How did Picasso's 1962 linocut Tête de Faune wind up in such uncertain hands? Some reports have said the piece appeared to have sold at auction in Switzerland in June for $13,876. However, Picasso reportedly made 50 versions of the work, and the version that most likely went to the Cards Against Humanity people came from the R.S. Johnson Fine Art gallery in Chicago, where the game has its headquarters.

The gallery had a version of Tête de Faune until about three months ago, when it was sold for $55,000, says Eric Leech, the gallery's assistant director. Leech would not provide information about the buyer except to say that a middleman was involved. "The buyer actually made us kind of keep it secret. So he didn't want anything being said about it," Leech says. "We actually don't know his name…. We actually weren't told anything about the buyer."

That middleman, according to a source with deep knowledge of the sale, was Tanner Woodford, executive director of the Chicago Design Museum. Woodford has previously worked with Cards Against Humanity on a special "design pack" version of the game, the proceeds of which went to the Design Museum.


#TeteDeFaune #2KeepOrCut #cardsagainsthumanity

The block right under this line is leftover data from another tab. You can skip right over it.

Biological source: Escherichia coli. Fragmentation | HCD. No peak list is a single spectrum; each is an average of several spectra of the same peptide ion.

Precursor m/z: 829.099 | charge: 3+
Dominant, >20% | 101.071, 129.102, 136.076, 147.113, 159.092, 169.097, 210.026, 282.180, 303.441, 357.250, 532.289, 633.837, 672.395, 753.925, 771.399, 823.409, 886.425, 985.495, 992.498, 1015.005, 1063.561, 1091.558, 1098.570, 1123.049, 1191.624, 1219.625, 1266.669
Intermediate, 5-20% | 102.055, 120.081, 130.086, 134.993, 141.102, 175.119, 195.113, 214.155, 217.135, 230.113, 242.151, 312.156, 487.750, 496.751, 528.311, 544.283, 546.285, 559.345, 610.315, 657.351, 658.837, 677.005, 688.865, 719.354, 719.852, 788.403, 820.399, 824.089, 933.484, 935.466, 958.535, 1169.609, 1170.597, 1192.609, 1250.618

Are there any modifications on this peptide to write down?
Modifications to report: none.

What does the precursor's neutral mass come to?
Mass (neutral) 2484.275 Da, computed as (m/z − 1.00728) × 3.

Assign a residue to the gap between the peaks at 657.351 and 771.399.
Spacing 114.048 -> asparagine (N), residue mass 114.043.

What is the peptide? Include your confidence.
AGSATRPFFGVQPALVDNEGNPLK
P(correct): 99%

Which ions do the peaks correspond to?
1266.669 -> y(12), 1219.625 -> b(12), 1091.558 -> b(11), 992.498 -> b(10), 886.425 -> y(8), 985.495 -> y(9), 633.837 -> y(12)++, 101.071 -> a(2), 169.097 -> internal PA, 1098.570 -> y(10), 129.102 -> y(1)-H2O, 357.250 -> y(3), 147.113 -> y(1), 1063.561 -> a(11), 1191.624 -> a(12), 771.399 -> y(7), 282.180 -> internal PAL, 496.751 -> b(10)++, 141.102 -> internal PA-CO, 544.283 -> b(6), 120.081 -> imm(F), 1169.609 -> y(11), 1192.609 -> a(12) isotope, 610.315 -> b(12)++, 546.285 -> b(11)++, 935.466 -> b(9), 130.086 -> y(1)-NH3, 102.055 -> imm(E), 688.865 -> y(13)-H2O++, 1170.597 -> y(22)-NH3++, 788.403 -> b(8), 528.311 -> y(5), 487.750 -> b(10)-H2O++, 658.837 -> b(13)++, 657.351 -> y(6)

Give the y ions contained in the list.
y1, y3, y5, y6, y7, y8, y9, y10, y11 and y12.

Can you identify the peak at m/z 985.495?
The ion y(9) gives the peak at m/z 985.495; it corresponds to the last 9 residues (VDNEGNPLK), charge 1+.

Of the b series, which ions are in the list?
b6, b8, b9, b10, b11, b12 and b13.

A photo posted by Ellery (@ellerybangs) on

"The idea for the Design Pack came from a conversation that I had with the founder of the Chicago Design Museum, Tanner Woodford," Temkin told Fast Company in July. Also in July, Woodford told the Chicago Tribune in July that he and Temkin were friends.

Speaking with Newsweek, Woodford would not confirm he was involved in the sale and directed press inquiries to Cards Against Humanity.

Temkin says he doesn't know how they acquired the work, except that it was from a Chicago gallery. "I honestly have no idea. That was delegated to someone else in the company. Someone showed us a picture of a Picasso and was like, 'Is this good?' And we were like, 'Yeah, let's get it.'"

The gallery has many other Picasso works. Tête de Faune is a print on paper made with a linoleum block. It measures 530.25 square inches, which means each of the 150,000 pieces would measure 0.0035 of a square inch, or 2.26 square millimeters.

Learning of the Cards Against Humanity plan for the first time, Leech says, "I know the owner of the gallery would certainly be upset with the ultimate conclusion of the piece to be cut up." The gallery owner was unavailable for comment.